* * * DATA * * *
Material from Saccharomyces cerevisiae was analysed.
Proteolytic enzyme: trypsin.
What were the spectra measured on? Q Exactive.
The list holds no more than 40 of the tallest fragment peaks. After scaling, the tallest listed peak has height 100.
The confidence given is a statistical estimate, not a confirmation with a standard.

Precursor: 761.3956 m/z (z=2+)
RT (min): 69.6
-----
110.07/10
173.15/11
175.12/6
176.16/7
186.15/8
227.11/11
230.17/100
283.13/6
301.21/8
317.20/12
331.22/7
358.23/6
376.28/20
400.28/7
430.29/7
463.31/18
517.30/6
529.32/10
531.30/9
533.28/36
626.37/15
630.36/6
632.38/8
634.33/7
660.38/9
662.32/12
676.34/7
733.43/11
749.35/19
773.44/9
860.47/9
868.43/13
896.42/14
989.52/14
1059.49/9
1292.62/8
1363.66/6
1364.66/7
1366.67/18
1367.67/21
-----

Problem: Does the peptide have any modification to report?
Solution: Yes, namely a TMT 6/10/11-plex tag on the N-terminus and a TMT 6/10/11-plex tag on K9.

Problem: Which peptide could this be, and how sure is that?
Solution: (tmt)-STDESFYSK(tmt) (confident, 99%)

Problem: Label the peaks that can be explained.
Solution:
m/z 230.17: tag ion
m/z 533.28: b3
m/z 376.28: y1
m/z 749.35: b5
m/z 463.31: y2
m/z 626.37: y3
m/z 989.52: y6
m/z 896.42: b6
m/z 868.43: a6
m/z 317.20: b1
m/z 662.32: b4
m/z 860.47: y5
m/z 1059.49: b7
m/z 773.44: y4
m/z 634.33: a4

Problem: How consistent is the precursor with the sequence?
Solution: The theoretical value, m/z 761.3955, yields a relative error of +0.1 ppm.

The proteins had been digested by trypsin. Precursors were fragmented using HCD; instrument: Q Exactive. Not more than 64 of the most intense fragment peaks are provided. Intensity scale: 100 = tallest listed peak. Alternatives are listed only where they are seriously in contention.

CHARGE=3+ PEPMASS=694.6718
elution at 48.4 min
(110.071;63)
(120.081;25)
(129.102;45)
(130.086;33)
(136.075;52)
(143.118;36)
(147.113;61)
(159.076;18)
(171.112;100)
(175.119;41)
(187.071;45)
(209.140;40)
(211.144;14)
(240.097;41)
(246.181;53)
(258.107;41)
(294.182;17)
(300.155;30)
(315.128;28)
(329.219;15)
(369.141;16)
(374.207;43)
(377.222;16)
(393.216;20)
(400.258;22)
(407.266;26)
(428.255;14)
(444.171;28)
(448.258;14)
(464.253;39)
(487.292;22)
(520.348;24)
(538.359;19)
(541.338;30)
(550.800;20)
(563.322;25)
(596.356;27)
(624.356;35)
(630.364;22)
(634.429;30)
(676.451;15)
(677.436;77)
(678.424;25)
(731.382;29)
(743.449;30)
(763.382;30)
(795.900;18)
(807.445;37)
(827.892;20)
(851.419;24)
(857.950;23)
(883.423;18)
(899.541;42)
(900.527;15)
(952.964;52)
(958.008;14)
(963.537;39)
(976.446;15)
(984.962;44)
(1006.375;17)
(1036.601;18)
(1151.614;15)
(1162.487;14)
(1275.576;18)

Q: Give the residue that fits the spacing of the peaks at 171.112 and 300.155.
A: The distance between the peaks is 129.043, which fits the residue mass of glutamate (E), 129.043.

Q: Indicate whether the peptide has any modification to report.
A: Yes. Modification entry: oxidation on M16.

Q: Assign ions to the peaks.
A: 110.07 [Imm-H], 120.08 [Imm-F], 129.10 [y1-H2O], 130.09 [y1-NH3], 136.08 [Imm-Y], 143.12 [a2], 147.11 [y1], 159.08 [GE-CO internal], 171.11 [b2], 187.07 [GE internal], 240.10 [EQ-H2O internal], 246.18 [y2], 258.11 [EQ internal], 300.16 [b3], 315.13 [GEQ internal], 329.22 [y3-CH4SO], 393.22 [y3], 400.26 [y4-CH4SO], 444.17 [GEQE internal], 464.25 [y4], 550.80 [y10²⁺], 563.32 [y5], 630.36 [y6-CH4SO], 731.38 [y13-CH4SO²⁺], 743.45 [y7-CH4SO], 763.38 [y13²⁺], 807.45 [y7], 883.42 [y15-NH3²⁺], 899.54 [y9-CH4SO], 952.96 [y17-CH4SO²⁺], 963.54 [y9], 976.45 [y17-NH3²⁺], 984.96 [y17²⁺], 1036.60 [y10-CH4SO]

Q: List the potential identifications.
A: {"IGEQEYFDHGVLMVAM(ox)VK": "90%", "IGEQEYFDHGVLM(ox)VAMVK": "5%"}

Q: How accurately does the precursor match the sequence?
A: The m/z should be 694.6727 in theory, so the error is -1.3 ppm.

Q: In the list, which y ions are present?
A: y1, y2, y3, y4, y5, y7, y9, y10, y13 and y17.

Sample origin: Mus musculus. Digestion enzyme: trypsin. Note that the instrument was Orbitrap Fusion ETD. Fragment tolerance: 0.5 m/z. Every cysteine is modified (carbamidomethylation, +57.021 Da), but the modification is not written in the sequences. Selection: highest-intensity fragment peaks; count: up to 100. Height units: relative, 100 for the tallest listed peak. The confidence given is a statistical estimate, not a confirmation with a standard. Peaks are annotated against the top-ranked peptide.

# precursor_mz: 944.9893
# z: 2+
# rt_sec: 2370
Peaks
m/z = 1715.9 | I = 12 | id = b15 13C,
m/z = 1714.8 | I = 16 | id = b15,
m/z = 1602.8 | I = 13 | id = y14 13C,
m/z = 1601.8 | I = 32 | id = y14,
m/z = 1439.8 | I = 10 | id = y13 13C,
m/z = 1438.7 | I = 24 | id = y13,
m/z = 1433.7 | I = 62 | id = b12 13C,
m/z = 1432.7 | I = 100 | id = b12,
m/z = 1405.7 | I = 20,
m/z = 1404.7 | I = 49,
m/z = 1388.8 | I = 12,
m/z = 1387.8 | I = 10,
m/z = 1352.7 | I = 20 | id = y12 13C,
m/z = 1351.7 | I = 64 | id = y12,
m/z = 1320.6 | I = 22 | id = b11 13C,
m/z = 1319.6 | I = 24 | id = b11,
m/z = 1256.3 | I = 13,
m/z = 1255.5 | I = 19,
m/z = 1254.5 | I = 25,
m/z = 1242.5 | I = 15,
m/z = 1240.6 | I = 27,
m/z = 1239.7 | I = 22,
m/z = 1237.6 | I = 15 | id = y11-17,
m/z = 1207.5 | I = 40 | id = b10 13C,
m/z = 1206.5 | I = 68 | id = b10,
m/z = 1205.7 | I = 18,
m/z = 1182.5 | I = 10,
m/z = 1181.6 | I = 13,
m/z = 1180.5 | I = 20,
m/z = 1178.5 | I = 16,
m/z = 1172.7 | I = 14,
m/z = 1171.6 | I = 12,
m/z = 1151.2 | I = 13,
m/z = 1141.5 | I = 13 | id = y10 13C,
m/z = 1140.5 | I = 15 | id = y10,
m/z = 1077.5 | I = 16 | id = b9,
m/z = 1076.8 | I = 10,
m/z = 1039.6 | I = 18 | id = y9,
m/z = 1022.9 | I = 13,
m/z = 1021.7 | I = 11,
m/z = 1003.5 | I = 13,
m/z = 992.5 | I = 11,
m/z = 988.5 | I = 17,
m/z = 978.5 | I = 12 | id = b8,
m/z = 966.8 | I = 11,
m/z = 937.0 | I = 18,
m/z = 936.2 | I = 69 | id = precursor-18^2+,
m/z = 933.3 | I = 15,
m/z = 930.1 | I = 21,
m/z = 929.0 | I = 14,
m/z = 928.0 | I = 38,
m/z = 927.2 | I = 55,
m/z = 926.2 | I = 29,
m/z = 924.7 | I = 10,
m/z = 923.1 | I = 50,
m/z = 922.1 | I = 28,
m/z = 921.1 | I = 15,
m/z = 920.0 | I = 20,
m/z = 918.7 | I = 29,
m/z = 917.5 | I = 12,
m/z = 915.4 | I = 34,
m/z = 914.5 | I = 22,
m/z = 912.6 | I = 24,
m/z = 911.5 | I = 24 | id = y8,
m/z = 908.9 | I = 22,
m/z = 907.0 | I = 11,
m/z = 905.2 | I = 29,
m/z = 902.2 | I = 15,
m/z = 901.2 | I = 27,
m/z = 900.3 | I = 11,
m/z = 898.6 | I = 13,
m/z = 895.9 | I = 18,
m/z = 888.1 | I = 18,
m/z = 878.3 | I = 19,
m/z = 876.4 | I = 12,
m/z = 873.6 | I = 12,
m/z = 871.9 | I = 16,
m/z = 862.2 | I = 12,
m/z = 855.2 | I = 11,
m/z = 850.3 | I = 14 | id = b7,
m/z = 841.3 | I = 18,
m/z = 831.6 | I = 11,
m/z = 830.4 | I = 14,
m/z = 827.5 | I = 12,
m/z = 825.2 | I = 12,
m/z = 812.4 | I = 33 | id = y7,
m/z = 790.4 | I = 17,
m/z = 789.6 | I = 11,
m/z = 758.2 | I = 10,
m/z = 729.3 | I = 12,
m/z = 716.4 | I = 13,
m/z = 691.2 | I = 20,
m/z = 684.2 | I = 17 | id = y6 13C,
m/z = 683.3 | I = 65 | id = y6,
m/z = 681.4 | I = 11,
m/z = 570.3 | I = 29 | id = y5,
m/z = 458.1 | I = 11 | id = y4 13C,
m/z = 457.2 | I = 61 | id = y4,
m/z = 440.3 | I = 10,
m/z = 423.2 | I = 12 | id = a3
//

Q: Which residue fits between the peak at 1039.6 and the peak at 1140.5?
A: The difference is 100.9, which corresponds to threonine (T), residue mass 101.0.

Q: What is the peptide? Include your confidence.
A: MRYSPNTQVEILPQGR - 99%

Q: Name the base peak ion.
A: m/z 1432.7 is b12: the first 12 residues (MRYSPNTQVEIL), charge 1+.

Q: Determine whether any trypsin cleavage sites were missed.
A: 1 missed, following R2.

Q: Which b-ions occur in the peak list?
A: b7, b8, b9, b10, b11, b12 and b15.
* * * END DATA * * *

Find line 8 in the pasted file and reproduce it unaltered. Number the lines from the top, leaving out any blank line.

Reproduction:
-----